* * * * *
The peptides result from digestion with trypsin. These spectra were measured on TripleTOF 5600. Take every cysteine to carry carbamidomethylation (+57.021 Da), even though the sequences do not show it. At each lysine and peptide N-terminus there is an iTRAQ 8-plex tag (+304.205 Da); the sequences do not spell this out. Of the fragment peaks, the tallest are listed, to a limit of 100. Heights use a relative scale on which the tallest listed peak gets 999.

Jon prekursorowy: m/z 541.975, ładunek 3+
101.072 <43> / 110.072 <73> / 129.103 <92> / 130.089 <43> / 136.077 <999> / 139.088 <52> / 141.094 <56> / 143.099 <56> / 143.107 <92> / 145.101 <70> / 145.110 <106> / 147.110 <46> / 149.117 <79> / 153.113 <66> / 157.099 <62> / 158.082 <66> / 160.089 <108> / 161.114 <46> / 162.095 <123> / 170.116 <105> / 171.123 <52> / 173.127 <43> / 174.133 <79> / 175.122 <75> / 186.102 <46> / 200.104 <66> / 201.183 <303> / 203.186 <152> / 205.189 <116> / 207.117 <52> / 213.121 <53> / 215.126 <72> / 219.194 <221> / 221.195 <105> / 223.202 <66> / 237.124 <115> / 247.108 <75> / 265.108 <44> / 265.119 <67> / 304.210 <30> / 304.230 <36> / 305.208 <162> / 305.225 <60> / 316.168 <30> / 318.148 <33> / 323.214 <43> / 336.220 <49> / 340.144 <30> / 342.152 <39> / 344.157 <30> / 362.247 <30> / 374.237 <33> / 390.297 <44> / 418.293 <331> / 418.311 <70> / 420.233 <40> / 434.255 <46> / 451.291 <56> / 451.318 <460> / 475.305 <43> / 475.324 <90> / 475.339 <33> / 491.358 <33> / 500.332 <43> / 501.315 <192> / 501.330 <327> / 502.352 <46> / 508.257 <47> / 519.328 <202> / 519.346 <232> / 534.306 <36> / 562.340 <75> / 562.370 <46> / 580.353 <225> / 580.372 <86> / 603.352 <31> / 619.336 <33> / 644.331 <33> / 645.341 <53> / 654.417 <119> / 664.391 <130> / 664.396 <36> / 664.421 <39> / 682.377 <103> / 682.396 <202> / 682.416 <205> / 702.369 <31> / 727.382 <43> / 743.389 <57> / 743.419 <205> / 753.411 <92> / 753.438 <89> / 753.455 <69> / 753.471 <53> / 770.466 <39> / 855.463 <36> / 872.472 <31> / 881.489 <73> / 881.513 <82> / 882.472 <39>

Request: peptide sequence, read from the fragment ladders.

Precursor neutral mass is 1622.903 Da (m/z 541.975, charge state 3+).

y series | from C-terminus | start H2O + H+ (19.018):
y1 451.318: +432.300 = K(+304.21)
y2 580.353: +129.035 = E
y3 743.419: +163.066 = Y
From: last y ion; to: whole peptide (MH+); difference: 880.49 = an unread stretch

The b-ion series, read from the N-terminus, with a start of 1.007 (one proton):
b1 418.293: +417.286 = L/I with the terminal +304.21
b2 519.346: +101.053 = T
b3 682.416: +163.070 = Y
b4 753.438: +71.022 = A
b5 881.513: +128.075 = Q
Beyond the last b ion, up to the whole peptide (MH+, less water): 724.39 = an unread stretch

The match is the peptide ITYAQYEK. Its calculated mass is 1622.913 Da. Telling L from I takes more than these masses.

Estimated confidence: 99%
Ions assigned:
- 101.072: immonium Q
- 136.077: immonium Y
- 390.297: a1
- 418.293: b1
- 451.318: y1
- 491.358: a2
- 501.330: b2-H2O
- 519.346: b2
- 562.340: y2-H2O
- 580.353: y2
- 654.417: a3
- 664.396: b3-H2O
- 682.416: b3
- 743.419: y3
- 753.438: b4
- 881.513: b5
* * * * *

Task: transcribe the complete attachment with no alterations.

The peptides result from digestion with trypsin. These spectra were measured on TripleTOF 5600. Take every cysteine to carry carbamidomethylation (+57.021 Da), even though the sequences do not show it. At each lysine and peptide N-terminus there is an iTRAQ 8-plex tag (+304.205 Da); the sequences do not spell this out. Of the fragment peaks, the tallest are listed, to a limit of 100. Heights use a relative scale on which the tallest listed peak gets 999.

Jon prekursorowy: m/z 541.975, ładunek 3+
101.072 <43> / 110.072 <73> / 129.103 <92> / 130.089 <43> / 136.077 <999> / 139.088 <52> / 141.094 <56> / 143.099 <56> / 143.107 <92> / 145.101 <70> / 145.110 <106> / 147.110 <46> / 149.117 <79> / 153.113 <66> / 157.099 <62> / 158.082 <66> / 160.089 <108> / 161.114 <46> / 162.095 <123> / 170.116 <105> / 171.123 <52> / 173.127 <43> / 174.133 <79> / 175.122 <75> / 186.102 <46> / 200.104 <66> / 201.183 <303> / 203.186 <152> / 205.189 <116> / 207.117 <52> / 213.121 <53> / 215.126 <72> / 219.194 <221> / 221.195 <105> / 223.202 <66> / 237.124 <115> / 247.108 <75> / 265.108 <44> / 265.119 <67> / 304.210 <30> / 304.230 <36> / 305.208 <162> / 305.225 <60> / 316.168 <30> / 318.148 <33> / 323.214 <43> / 336.220 <49> / 340.144 <30> / 342.152 <39> / 344.157 <30> / 362.247 <30> / 374.237 <33> / 390.297 <44> / 418.293 <331> / 418.311 <70> / 420.233 <40> / 434.255 <46> / 451.291 <56> / 451.318 <460> / 475.305 <43> / 475.324 <90> / 475.339 <33> / 491.358 <33> / 500.332 <43> / 501.315 <192> / 501.330 <327> / 502.352 <46> / 508.257 <47> / 519.328 <202> / 519.346 <232> / 534.306 <36> / 562.340 <75> / 562.370 <46> / 580.353 <225> / 580.372 <86> / 603.352 <31> / 619.336 <33> / 644.331 <33> / 645.341 <53> / 654.417 <119> / 664.391 <130> / 664.396 <36> / 664.421 <39> / 682.377 <103> / 682.396 <202> / 682.416 <205> / 702.369 <31> / 727.382 <43> / 743.389 <57> / 743.419 <205> / 753.411 <92> / 753.438 <89> / 753.455 <69> / 753.471 <53> / 770.466 <39> / 855.463 <36> / 872.472 <31> / 881.489 <73> / 881.513 <82> / 882.472 <39>

Request: peptide sequence, read from the fragment ladders.

Precursor neutral mass is 1622.903 Da (m/z 541.975, charge state 3+).

y series | from C-terminus | start H2O + H+ (19.018):
y1 451.318: +432.300 = K(+304.21)
y2 580.353: +129.035 = E
y3 743.419: +163.066 = Y
From: last y ion; to: whole peptide (MH+); difference: 880.49 = an unread stretch

The b-ion series, read from the N-terminus, with a start of 1.007 (one proton):
b1 418.293: +417.286 = L/I with the terminal +304.21
b2 519.346: +101.053 = T
b3 682.416: +163.070 = Y
b4 753.438: +71.022 = A
b5 881.513: +128.075 = Q
Beyond the last b ion, up to the whole peptide (MH+, less water): 724.39 = an unread stretch

The match is the peptide ITYAQYEK. Its calculated mass is 1622.913 Da. Telling L from I takes more than these masses.

Estimated confidence: 99%
Ions assigned:
- 101.072: immonium Q
- 136.077: immonium Y
- 390.297: a1
- 418.293: b1
- 451.318: y1
- 491.358: a2
- 501.330: b2-H2O
- 519.346: b2
- 562.340: y2-H2O
- 580.353: y2
- 654.417: a3
- 664.396: b3-H2O
- 682.416: b3
- 743.419: y3
- 753.438: b4
- 881.513: b5